We're all really bad at not appreciating the things that are on our own doorstep. Ardoe House Hotel on the outskirts of Aberdeen is a place I've been on a number of occasions but pretty much always for functions or corporate events. As such I've never stayed in the hotel or made the most of their dining offering. To give it its full title, Mercure Aberdeen Ardoe House Hotel and Spa, is a beautiful 4-star 19th century mansion house set in 30 acres of tranquil Aberdeenshire countryside. It boasts 120 bedrooms and is situated just 3 miles outside the Granite City thus providing the perfect backdrop for a relaxing weekend. As such I was delighted to be invited to kick start my February with a culinary masterclass and overnight stay. My BFF was equally delighted to be asked to attend as my plus one but expressed reservations as to how hands on the masterclass might be. I was assured that it was just a demo so you can imagine her horror when she spotted aprons on the chairs!

On arrival at Ardoe we checked into our spacious twin room which was stylishly furnished with super comfy beds plus a seating and work desk area. The large bathroom had a walk-in shower and was kitted out with toiletries, robes and slippers. Complimentary soft drinks and snacks awaited alongside a Nespresso machine and an #ArdoeMasterclass Picnic Hamper was delivered containing a selection of scones with cream and jam, scotch egg, pork pie, chocolate brownies, local crisps and sparkling mineral water. Time to head down to the Masterclass and meet up with fellow bloggers John of The Everyday Man, Claire of Bee Waits and Alex & Ziggy of Scotland Travelaholic. Leading the Masterclass was Ardoe's Executive Head Chef Richard Yearnshire assisted by Senior Sous Chef Alan Clarke and Pastry Chef Daniel Grant. Time to don our aprons and roll up our sleeves!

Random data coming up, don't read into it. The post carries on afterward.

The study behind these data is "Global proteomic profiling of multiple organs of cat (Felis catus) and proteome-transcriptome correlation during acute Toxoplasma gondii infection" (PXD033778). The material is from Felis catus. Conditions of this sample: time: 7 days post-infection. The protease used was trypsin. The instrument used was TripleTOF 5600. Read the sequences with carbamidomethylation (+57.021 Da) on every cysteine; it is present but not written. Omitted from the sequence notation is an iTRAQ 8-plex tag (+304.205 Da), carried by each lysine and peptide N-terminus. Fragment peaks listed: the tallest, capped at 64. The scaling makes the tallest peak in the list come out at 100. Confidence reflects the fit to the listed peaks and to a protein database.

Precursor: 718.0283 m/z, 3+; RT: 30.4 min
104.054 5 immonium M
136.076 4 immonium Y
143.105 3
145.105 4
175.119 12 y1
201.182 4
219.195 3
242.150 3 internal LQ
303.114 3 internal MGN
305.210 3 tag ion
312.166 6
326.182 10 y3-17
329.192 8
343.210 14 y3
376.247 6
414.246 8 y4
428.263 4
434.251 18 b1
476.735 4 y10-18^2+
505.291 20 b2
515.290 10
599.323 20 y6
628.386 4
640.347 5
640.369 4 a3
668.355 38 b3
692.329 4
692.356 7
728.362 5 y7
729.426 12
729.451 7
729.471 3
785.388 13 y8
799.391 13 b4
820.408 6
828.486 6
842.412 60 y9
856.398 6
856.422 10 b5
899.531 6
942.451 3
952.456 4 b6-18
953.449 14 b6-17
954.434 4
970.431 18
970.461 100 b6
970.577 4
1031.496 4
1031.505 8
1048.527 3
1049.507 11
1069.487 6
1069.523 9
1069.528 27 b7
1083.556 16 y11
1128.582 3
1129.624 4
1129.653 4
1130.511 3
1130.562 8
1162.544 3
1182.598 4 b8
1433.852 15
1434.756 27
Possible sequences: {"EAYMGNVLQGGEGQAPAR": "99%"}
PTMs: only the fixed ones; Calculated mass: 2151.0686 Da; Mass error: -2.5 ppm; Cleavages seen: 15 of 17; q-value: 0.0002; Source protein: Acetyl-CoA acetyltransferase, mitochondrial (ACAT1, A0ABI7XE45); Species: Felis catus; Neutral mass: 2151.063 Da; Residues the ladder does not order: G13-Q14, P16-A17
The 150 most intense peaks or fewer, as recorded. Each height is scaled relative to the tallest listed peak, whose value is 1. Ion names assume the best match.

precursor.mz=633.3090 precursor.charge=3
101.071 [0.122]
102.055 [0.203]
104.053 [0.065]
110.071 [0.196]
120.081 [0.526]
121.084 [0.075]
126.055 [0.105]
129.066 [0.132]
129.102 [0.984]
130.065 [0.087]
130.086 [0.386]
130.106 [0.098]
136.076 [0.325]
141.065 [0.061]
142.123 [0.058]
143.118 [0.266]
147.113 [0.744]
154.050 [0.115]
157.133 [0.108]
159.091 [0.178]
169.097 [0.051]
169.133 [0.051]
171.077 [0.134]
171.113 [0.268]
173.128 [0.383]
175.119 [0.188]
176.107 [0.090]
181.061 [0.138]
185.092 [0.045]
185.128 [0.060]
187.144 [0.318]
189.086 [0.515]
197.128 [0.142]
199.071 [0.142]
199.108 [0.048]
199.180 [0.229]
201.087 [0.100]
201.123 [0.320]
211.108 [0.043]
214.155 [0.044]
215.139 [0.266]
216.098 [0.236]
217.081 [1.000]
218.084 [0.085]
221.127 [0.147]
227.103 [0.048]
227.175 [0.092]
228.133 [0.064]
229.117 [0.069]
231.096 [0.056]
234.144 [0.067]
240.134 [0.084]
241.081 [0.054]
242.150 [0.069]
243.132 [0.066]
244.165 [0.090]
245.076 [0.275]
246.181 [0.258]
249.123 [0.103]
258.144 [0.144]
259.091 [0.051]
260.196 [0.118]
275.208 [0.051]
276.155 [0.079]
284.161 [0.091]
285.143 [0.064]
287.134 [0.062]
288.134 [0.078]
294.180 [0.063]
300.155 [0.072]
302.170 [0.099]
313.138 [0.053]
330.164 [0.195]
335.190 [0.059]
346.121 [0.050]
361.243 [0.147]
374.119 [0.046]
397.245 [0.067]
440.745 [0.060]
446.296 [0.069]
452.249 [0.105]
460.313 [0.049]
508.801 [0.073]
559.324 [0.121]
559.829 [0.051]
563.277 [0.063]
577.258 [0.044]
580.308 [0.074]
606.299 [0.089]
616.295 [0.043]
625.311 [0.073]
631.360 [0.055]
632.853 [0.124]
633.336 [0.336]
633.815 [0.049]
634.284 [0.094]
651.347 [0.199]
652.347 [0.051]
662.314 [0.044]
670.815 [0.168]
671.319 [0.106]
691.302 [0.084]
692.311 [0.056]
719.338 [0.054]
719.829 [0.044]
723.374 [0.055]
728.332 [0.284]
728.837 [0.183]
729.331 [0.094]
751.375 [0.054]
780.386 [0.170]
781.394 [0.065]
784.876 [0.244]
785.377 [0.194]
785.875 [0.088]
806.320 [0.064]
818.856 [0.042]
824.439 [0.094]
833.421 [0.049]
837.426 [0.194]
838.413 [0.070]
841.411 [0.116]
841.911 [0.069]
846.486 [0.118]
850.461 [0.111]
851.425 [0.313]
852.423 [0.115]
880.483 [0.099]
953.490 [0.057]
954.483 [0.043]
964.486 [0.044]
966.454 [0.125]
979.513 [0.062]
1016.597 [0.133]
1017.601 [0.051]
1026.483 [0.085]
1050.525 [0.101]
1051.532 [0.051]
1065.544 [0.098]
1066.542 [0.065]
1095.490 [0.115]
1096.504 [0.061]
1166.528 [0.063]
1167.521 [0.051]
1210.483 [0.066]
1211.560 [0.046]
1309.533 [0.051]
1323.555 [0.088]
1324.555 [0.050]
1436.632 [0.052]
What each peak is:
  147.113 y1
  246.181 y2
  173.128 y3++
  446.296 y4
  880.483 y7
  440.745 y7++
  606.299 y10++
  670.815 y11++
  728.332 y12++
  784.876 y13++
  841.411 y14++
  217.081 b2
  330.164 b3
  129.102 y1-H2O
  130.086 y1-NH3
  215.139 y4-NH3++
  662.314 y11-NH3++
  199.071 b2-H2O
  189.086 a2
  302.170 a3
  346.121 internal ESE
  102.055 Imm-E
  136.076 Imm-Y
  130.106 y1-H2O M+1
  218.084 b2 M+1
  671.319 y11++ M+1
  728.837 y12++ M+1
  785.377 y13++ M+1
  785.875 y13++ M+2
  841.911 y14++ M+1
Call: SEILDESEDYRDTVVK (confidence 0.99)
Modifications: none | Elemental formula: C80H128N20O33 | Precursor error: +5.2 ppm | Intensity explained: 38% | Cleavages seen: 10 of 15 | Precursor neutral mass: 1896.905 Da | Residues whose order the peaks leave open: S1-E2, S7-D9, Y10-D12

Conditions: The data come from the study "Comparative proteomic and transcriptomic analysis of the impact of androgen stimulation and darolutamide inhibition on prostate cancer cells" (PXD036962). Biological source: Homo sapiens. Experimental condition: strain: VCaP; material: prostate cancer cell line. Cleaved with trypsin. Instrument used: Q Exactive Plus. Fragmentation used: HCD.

The menu and recipes for the Masterclass had already been delivered to our room along with our Hamper and details of the event timings. The first instruction was 'the preparation of the pork belly needs to be cooked in advance over a three day period'. Luckily Richard explained that for a number of elements they would be working on a 'here's one we made earlier basis'. Phew, not sure we could have waited 3 days for our dinner. Richard took great pains to explain the ethos of the fine dining offering at Ardoe's Blair's Restaurant. As much as possible of the food is local with an emphasis on quality and provenance. A myriad of textures, flavours, temperatures and cooking techniques are used to prevent palate fatigue. We were wowed with techniques using brining, sous vide, salt baking, dehydrating, pané, vac packing, gels, jus, syrups and souffles.

Thanks to Ziggy at Scotland Travelaholic for the above couple of photos. I made a complete pigs ear at my attempt to shuck a humongous Isle of Skye Scallop. When it came to plating up we were again offered the chance to try our hand, I stepped back for this opportunity fearing another faux pas. However when it came to whipping up the souffle my BFF stepped forward and folded in the egg whites and cranachan base like a true pro. By this time our mouths were watering as we'd watched the first two courses being prepared, cooked and plated up but hadn't eaten a thing. The cooking smells were tantalising and when the souffle arrived from the oven we all grabbed a spoon and dug in. It would only have flopped and the sorbet melted if we hadn't.